Math

School of Mathematics

Lectures on Homological Mirror Symmetry

Nick Sheridan
Institute for Advanced Study; Member, School of Mathematics
April 14, 2014

Lectures on Homological Mirror Symmetry

Nick Sheridan
Institute for Advanced Study; Member, School of Mathematics
March 10, 2014

Lectures on Homological Mirror Symmetry

Nick Sheridan
Institute for Advanced Study; Member, School of Mathematics
March 3, 2014

Lectures on Homological Mirror Symmetry

Nick Sheridan
Institute for Advanced Study; Member, School of Mathematics
February 24, 2014

Duality and emergent gauge symmetry

Nathan Seiberg
Institute for Advanced Study; Faculty, School of Natural Science
February 20, 2014

A new look at the Jones polynomial of a knot

Edward Witten
Institute for Advanced Study; Faculty, School of Natural Science
February 20, 2014

Arithmetic hyperbolic 3-manifolds, perfectoid spaces, and Galois representations III

Peter Scholze
University of Bonn
February 14, 2014
One of the most studied objects in mathematics is the modular curve, which is the quotient of hyperbolic 2-space by the action of \(\mathrm{SL}_2(\mathbb Z)\). It is naturally the home of modular forms, but it also admits an algebraic structure. The interplay of these structures lies at the heart of the Langlands correspondence for \(\mathrm{GL}_2/\mathbb Q\), connecting modular forms with Galois representations. The natural generalizations of the modular curve to higher dimension are the arithmetic locally symmetric spaces.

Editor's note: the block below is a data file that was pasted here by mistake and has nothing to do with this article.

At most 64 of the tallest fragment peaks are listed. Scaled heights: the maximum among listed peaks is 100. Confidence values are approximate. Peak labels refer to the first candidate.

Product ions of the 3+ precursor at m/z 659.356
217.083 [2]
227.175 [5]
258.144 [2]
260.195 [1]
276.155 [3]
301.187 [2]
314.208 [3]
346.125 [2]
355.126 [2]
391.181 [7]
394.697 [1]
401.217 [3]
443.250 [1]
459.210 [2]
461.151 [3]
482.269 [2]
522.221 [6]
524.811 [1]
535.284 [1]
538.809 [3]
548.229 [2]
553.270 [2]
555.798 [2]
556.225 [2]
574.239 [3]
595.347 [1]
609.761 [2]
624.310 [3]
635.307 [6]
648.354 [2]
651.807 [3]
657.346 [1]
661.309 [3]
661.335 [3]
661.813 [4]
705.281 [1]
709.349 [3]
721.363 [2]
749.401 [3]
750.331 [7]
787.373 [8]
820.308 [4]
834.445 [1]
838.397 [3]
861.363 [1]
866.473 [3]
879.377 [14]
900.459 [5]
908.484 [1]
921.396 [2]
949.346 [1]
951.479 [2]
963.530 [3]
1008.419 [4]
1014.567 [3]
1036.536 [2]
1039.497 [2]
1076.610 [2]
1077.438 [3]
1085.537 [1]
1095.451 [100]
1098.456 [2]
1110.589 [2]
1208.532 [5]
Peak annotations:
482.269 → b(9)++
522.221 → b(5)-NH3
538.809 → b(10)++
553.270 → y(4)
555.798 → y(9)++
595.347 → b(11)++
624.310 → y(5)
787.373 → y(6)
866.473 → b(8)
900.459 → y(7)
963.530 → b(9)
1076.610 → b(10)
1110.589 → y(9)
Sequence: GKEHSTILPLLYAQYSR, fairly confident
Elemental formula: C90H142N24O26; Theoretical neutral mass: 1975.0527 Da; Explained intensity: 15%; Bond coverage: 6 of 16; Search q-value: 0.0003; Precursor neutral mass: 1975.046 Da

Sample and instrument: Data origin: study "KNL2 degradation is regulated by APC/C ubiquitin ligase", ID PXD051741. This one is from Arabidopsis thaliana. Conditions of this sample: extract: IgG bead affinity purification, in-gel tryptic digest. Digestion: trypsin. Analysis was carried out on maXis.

Arithmetic hyperbolic 3-manifolds, perfectoid spaces, and Galois representations II

Peter Scholze
University of Bonn
February 12, 2014
One of the most studied objects in mathematics is the modular curve, which is the quotient of hyperbolic 2-space by the action of \(\mathrm{SL}_2(\mathbb Z)\). It is naturally the home of modular forms, but it also admits an algebraic structure. The interplay of these structures lies at the heart of the Langlands correspondence for \(\mathrm{GL}_2/\mathbb Q\), connecting modular forms with Galois representations. The natural generalizations of the modular curve to higher dimension are the arithmetic locally symmetric spaces.

Lectures on Homological Mirror Symmetry

Nick Sheridan
Institute for Advanced Study; Member, School of Mathematics
February 10, 2014